The British Empire and the hajj 1865-1939
Meetings and Proceedings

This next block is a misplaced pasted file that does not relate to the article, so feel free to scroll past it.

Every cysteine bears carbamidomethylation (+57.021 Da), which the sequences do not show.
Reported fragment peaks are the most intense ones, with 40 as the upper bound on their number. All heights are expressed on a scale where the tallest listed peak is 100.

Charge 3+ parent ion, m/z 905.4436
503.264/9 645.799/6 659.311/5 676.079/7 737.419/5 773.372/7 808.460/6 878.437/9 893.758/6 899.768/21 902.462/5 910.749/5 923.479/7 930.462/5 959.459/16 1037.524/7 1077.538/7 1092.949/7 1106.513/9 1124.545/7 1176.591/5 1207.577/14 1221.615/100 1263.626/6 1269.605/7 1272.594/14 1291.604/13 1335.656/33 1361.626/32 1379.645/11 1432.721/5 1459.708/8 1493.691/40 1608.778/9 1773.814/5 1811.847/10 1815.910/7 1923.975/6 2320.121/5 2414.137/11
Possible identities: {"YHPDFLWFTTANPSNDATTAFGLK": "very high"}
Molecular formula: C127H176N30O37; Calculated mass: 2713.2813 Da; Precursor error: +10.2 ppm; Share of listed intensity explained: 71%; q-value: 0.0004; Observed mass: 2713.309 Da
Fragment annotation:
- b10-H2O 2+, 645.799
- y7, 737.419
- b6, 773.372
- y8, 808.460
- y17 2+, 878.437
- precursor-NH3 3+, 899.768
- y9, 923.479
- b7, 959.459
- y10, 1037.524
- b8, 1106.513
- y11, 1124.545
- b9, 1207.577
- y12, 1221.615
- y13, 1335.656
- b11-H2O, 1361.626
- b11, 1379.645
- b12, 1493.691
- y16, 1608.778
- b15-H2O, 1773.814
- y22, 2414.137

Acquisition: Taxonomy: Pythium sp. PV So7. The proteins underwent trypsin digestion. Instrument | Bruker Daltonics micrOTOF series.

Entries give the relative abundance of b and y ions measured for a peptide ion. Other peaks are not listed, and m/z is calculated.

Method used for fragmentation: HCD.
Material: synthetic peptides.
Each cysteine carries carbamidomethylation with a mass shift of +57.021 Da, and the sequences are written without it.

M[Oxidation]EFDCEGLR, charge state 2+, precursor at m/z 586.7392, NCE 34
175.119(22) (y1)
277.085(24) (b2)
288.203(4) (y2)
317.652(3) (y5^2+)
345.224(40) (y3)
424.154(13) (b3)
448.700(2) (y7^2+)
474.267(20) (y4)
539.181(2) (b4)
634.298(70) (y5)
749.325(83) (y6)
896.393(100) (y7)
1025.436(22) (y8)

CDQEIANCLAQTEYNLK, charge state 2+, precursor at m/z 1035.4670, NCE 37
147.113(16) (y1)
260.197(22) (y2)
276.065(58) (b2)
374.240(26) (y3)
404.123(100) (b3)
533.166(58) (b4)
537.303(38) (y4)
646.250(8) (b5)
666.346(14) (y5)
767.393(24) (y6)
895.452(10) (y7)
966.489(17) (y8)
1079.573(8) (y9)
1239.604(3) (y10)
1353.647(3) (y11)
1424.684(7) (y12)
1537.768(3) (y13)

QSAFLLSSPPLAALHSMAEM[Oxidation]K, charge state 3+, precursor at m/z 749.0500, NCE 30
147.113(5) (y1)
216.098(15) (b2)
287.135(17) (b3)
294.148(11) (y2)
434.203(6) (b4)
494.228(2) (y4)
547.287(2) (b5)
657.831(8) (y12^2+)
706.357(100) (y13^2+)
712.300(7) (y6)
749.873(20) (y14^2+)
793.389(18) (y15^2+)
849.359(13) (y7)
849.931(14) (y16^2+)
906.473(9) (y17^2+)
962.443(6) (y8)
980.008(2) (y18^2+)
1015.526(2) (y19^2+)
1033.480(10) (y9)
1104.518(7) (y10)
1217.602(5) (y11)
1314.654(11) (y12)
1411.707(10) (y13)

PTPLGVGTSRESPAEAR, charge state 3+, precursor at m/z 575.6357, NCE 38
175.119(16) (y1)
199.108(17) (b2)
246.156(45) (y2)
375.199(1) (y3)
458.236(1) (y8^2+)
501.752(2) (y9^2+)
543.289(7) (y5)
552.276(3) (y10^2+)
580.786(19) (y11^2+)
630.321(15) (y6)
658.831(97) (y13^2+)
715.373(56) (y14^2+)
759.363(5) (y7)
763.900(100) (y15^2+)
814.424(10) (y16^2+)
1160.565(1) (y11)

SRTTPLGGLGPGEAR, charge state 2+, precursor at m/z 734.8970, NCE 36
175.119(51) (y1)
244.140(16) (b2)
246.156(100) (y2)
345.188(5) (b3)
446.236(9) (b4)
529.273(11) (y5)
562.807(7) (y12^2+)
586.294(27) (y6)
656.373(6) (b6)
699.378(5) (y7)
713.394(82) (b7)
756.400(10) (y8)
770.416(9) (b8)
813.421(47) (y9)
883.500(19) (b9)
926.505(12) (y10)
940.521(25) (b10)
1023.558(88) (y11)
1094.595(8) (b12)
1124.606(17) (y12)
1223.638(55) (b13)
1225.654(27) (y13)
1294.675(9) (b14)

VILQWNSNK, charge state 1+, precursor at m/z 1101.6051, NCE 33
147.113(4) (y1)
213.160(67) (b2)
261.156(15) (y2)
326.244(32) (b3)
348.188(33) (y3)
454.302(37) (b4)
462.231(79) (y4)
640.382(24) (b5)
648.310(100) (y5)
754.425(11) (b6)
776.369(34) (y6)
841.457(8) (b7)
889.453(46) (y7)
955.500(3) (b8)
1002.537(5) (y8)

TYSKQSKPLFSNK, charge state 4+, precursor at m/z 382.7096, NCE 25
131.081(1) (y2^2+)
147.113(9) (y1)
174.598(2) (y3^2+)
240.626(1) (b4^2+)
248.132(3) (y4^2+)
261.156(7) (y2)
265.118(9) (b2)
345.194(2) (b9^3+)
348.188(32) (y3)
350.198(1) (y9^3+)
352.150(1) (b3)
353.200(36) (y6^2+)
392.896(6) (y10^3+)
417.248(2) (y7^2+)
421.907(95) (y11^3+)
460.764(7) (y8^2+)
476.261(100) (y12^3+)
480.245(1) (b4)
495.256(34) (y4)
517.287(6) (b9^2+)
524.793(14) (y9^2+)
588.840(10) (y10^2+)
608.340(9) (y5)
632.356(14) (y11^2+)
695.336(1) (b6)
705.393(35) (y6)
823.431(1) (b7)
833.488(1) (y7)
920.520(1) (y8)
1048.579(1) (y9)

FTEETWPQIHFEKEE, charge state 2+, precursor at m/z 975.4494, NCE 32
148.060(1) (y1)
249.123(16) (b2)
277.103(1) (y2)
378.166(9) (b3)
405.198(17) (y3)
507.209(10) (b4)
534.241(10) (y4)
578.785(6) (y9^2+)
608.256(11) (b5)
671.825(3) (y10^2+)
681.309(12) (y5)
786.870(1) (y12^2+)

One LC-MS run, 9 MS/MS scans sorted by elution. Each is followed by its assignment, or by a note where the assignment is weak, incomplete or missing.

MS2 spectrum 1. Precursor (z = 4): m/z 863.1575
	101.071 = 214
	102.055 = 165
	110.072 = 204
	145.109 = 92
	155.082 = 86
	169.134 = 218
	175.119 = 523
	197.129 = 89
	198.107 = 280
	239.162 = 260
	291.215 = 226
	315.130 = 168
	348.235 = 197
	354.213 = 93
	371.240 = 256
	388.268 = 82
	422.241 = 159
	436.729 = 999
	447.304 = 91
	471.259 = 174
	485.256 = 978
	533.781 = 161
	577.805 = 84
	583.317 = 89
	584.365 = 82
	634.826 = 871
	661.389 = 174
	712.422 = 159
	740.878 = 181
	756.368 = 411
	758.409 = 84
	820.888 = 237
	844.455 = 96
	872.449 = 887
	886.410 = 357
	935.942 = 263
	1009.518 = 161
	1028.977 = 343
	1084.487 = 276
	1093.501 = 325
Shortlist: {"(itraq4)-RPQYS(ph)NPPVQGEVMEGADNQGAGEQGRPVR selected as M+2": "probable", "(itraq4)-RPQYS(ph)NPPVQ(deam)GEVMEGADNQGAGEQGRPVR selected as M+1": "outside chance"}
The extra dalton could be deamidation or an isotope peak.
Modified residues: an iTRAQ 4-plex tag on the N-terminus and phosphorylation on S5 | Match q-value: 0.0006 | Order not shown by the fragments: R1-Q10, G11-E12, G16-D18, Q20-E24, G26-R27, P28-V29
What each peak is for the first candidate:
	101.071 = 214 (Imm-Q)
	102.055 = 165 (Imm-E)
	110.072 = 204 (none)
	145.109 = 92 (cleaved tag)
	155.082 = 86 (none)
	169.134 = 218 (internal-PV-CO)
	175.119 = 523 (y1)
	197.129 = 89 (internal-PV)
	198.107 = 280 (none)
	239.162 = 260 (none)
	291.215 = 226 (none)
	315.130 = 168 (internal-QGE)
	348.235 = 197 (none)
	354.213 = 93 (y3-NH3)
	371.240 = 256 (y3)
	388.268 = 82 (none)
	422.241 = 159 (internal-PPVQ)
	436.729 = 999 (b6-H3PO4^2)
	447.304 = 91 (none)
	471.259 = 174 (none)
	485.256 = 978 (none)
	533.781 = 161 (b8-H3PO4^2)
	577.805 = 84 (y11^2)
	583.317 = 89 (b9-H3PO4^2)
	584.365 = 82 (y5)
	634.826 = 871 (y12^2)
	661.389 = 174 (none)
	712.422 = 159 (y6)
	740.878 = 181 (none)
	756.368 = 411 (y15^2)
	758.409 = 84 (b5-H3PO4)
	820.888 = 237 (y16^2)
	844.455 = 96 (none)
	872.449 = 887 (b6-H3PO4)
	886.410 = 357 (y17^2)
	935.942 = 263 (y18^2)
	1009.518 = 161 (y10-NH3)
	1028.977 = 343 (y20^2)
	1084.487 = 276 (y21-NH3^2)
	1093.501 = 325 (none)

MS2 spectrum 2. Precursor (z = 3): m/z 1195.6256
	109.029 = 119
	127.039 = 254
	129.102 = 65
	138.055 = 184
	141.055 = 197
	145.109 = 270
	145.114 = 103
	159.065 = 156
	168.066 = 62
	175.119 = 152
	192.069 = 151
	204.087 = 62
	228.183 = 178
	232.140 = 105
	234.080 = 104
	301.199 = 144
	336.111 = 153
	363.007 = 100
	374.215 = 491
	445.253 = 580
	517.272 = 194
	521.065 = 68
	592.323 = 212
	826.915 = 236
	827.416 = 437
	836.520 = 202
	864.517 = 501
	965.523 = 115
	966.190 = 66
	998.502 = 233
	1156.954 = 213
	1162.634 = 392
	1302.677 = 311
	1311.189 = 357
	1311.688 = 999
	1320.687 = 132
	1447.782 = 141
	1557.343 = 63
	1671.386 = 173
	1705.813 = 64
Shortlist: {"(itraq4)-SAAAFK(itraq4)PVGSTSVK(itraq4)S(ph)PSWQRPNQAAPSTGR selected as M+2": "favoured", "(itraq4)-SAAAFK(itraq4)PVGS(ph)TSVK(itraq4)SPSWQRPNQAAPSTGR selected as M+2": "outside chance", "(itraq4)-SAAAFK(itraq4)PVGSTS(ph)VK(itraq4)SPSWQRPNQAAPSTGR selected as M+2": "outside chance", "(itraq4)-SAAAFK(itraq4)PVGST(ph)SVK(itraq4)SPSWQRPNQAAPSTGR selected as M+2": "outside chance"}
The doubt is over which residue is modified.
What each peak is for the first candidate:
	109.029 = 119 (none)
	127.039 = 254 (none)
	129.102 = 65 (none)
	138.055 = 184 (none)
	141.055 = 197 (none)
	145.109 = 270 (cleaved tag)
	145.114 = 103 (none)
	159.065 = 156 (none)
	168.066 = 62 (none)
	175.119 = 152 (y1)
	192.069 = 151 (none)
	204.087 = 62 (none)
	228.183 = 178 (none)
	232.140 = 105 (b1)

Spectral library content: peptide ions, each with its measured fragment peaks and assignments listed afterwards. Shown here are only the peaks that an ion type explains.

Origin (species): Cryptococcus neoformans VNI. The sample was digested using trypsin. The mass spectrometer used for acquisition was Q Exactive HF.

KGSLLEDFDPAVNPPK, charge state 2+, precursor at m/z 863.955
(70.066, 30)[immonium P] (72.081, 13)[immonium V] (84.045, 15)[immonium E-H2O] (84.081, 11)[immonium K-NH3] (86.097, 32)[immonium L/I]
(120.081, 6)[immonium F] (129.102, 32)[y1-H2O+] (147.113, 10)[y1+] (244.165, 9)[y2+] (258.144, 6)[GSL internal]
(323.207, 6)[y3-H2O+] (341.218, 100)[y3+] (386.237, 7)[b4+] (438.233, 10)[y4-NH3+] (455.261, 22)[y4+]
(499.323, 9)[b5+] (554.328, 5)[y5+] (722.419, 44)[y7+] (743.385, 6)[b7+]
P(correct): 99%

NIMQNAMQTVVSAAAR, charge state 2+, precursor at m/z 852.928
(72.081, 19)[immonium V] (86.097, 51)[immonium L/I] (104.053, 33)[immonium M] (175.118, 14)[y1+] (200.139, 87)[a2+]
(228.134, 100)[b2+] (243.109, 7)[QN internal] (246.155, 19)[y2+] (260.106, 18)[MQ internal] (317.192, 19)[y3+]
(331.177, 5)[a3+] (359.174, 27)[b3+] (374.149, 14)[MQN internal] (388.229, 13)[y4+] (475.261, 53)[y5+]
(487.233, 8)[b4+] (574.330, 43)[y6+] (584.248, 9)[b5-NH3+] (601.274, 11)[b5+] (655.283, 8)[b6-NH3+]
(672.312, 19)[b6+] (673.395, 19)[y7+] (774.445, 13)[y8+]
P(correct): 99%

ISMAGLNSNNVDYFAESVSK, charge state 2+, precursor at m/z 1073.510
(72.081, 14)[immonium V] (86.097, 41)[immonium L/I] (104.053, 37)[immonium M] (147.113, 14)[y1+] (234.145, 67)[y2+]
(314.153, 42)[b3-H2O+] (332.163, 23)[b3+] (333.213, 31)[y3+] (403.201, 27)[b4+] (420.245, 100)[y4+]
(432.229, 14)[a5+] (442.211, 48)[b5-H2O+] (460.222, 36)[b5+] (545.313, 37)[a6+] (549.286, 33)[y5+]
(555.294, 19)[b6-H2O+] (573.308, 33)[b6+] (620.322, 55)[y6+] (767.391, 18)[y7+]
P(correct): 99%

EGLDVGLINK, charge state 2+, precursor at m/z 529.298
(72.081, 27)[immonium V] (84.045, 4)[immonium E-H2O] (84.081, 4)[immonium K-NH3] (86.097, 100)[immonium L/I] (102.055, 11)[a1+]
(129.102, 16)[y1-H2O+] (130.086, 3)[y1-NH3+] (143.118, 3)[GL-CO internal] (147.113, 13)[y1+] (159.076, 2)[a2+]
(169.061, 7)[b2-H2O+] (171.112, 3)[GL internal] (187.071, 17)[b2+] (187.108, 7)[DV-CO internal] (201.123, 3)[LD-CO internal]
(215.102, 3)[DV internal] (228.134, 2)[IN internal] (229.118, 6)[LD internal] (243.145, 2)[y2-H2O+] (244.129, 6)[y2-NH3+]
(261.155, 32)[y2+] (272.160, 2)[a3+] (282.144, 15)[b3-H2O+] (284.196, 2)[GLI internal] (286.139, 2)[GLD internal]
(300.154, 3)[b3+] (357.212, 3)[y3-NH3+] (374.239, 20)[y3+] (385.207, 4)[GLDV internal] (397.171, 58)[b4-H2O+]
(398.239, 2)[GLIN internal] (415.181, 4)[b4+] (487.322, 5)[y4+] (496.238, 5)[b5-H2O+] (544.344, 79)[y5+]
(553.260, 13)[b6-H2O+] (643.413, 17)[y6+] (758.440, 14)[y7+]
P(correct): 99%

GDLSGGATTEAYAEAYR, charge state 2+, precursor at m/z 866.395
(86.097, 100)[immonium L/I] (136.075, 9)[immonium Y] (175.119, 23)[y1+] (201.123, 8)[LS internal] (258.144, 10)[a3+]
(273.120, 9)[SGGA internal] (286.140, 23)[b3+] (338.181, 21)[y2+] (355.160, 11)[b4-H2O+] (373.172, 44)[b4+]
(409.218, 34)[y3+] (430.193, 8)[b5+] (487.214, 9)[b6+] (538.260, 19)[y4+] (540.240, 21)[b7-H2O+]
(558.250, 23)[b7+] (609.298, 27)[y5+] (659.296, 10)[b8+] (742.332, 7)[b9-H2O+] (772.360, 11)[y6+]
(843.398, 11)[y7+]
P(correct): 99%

The 1861 cholera epidemic, which began in India and swept through Europe, carried by pilgrims on their way to Arabia to perform the hajj, was the catalyst for greater British involvement with the fifth pillar of Islam. British interaction with the hajj, which began with supervising the quarantine stations that were established at Arabia's maritime gateways, developed into a bureaucratic apparatus spread over Britain's Muslim territories, as well as the British Consulate in Jedda. This bureaucracy attempted to regulate various aspects of the hajj experience. Preventing the spread of epidemic disease remained a primary concern, but other duties the British took upon themselves were assistance to so-called 'pauper pilgrims' from British territories stranded in Arabia and monitoring the traffic of slaves to Arabia who were passed off as pilgrims. As Britain became the ruler of the largest number of Muslims in the world in the early twentieth century, it became acutely conscious of its expanded role in facilitating the smooth operation of the hajj each year, as an advertisement to its Muslim subjects that Britain was sensitive and supportive towards Islam. British sensitivity towards this Islamic ritual was further shown in its sponsoring of Indian Muslim soldiers based in Egypt to perform the hajj during the First World War.